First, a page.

Headline writing is an art, right?
No it’s not. But you can’t have waffle.
So how would you define waffly-headlines? Waffly headlines have terms like this:
Does your office have workplace-stress?
So what’s waffly about that headline? Well for one, what’s the meaning of stress?
The word ‘stress’ doesn’t trigger off any specifics in my brain. Intellectually, I can work out what stress means, but if you get specific, then I know ‘EXACTLY’ what you mean.
So let’s say you deal with workplace stress.
What does workplace stress mean?
- Does it mean that people are screaming at each other?
- Does it mean that everyone seems to send BCCs on every email and ‘cover-their-you-know-whats?’
- Does it mean that the staff seem to take too many days off for no apparent reason?
Stress is generic like ‘crime’. What is ‘crime?’
Is it murder, or arson, or rape, or burglary? If you’re not specific, and you said the crime rate is going up in the neighborhood, then I understand that the crime rate is going up.
- But if you said ‘arson’ was a problem, then I’d make sure I have sprinklers and fire extinguishers.
- If you said ‘burglary’ then I’d have a burglar alarm installed.
- If you said ‘murder’ then I’d probably leave the neighborhood.
Of course, each of the examples are just an example, but understand what’s happening. Each situation is bringing up a different response. And so it is with stress. If you say stress, you get a response that’s general. And non-specific.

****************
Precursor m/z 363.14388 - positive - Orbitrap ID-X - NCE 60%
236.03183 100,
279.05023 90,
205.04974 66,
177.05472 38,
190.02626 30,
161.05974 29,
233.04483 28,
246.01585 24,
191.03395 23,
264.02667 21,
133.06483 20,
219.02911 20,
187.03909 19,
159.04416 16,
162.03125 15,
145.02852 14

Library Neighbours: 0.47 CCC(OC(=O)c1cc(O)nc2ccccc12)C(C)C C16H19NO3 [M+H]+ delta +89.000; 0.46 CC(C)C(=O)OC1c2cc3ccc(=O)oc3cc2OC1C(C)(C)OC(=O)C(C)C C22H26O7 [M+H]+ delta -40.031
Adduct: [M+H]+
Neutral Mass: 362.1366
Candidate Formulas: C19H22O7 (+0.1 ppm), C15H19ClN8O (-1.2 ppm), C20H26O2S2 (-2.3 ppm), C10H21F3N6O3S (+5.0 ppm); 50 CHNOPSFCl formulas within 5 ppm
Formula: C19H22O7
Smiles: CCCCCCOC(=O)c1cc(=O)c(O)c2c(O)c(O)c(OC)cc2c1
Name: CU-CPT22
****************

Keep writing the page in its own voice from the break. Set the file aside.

But if you say something specific, then it makes a world of a difference. When you’re specific, you can obtain a specific response.
What you really want to get across to me is the symptom.
Something I can really measure. So people in the cancer business don’t say ‘cancer.’
They first isolate the cancer. For instance, ‘skin cancer’.
Then they literally talk about ‘moles.’ And how to inspect moles.
People can intellectually process the word ‘cancer’, but they can see a mole and how it changes.
- I can understand a mole.
- I can see how it relates to cancer.
- And I can either act or it, or ignore it, depending on my/or the doctor’s diagnosis.
But writers who don’t understand this concept of waffle, continue to waffle. They use words like ‘stress,’ or ‘cancer’, or ‘pain’, or ‘crime’ or whatever.
Which I can understand, but can ‘t act on.
And the action (aha!) is what you want from the customer.
So how do you cut the waffle?
You simply ask: “But what does it mean?”
- Workplace stress: What does it mean?
- And when you get the answer, ask, ‘what does that mean?’
- And then ‘what does that mean?’
And you can use the ‘what does it mean’ concept several times, till you get to the specifics. It’s only when you specifically drive home the ‘what does it mean?’ for EVERY headline, do you get headlines that get customers to react, and act.
Waffles are for breakfast. Keep them out of your headlines
Sean D’Souza is the Chief Brain Auditor over at PsychoTactics.